Standedge Tunnel bicentenary is celebrated
Events are being held to mark the 200th anniversary of the opening of Standedge Tunnel - the longest, highest and deepest on the canal network.
The tunnel, on the Huddersfield Narrow Canal, was opened on 4 April 1811.
It stretches through millstone grit for more than three miles from Marsden, West Yorkshire, to Diggle, Greater Manchester.
James Dean, from the tunnel's visitor centre, said: "It's still one of the major landmarks of the waterways."
Construction of the Huddersfield Narrow Canal was sanctioned by Parliament in 1794 and the trans-Pennine waterway was finished after 16 years.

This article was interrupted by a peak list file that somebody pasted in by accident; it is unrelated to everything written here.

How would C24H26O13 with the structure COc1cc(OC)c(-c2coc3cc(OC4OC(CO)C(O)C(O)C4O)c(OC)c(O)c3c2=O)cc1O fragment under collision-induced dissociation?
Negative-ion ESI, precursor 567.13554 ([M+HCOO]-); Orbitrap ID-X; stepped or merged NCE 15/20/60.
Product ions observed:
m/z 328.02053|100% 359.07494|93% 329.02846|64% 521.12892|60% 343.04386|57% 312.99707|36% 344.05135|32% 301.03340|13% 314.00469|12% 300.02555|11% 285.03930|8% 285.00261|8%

The first boat went through the tunnel on 10 December 1810, before it was opened the following April.
The 3.1 miles (5km) long tunnel is 643ft (196m) above sea level and at its deepest point is 636ft (194m) below the Pennines.
The tunnel was closed in the 1940s but a campaign to restore the canal started in 1974.
It was fully reopened to navigation in 2001.
Built without a towpath to save money, boats were "legged" through the tunnel while the horses used to pull the boat were led over the hill.
Legging was done lying on the boat and walking along the walls or by lying on the cabin to walk against the roof of the tunnel.
A legged journey could last four hours.
The bicentenary event runs each day between Saturday, 2 April and Monday, 4 April from 1100 BST to 1600 BST.